During my next leg, from Baldwin to the Osceola National Forest, I kept thinking it would be another relatively short ride, like I experienced getting to Baldwin. However, I was completely "fresh" coming into Baldwin, whereas in leaving, not only were my legs and back tired, I was also traveling in more sun and heat, which make their own unique demands on one's body under any conditions.
Nevertheless, as I knew I would have to from the beginning, I persevered, making stops as necessary, including one at the Olustee Battlefield, before reaching my destination.
The ride into Osceola National Forest took me about five extra miles off of Highway 90. That may not seem like much by car, but for me and my heavily laden bike, at the end of a long day, it seemed Much Longer.
I did, however, manage to reach the park with just enough daylight left to make contact with the campground host, Dianne, receive a graciously offered Free site in support of my efforts and my cause, and set-up my tent before it got dark.
The warm shower at the campground bath house Felt Wonderful ...unfortunately, it also washed away all of my bug repellant, so as soon as I was back to camp, I holed up in my tent, eating, making notes from my trip, and reading a bit, before finally calling it a day.
(..to be continued...)
Pedaling for Peace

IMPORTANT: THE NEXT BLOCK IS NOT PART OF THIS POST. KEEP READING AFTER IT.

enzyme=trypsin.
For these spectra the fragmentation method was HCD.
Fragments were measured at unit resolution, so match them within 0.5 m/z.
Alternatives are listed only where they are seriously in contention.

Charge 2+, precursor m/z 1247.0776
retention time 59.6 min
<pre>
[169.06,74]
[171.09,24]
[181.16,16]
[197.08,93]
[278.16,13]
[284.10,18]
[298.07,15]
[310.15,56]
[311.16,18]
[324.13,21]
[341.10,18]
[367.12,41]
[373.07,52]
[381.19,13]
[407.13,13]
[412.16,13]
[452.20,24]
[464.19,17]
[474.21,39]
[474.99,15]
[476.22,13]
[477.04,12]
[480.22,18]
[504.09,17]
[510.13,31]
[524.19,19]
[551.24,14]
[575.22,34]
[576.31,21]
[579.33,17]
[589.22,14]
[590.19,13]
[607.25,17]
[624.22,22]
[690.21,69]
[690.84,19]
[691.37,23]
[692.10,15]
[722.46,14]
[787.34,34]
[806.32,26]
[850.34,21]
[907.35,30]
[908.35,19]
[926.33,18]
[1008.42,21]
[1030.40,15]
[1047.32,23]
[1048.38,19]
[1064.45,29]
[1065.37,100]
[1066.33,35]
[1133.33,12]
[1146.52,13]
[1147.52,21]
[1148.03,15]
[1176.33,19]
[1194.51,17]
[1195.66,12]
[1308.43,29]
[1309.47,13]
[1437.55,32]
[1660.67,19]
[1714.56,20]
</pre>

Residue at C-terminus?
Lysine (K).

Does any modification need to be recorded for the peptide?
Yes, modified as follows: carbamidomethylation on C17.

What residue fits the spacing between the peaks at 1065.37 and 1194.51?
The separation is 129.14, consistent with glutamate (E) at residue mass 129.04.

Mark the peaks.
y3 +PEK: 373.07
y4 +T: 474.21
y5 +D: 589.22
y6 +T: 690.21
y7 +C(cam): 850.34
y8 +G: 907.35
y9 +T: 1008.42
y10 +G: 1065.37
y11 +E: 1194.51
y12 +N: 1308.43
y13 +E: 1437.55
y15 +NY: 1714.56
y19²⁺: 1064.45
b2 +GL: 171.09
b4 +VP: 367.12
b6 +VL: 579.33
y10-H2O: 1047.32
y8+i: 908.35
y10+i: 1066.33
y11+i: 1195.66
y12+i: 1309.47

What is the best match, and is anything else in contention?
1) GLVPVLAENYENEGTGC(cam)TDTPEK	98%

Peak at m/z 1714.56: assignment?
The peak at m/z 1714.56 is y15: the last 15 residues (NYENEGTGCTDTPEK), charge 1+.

On April 15, 2012 I started riding my bicycle cross-country from Jacksonville, Florida in voluntary support of the Nuclear Age Peace Foundation (NAPF) and the work of author and Peace Leadership Director for the NAPF, Paul K. Chappell. By July 4th, I had covered over 1300 miles to just west of Luling, Texas where a major mechanical failure brought this first stage of my cross-country journey to an end. After storing my bicycle and trailer with my aunt and uncle in Weatherford, Texas, I flew from Dallas to Santa Barbara, California to attend the NAPF First Annual Peace Leadership Summer Workshop. I then lived and worked in Santa Barbara for several more months before I returned to Jacksonville and sold off the rest of my possessions that I could to help fund a continuation of my journey. Starting June 8, 2013 and ending August 9, 2013, I rode from Weatherford, through 400 miles of the central Texas hill country, including Austin, Texas, back to Luling. It was at this point that a friend of mine invited me to work for a brief period in Pennsylvania before flying me back to Santa Barbara where I continued volunteering for the NAPF as well as for the Santa Barbara Bike Coalition. As of August 9th, 2014 I began"Stage III" of my cross-country adventure, this time heading south from Santa Barbara to San Diego and then east to El Paso, TX. It was there that illness, winter weather, and diminishing resources brought that leg of my journey to an end. After staying with another friend in Columbus, GA for several months, I moved "back home" to Kentucky to stay with my dad for a while and build a better "resource base" for future endeavors including review and further tracking and primitive survival skills training at Tom Brown, Jr's Tracker School , and a possible longer tour of the east coast, northern tier, and north west coast back down to Santa Barbara, CA.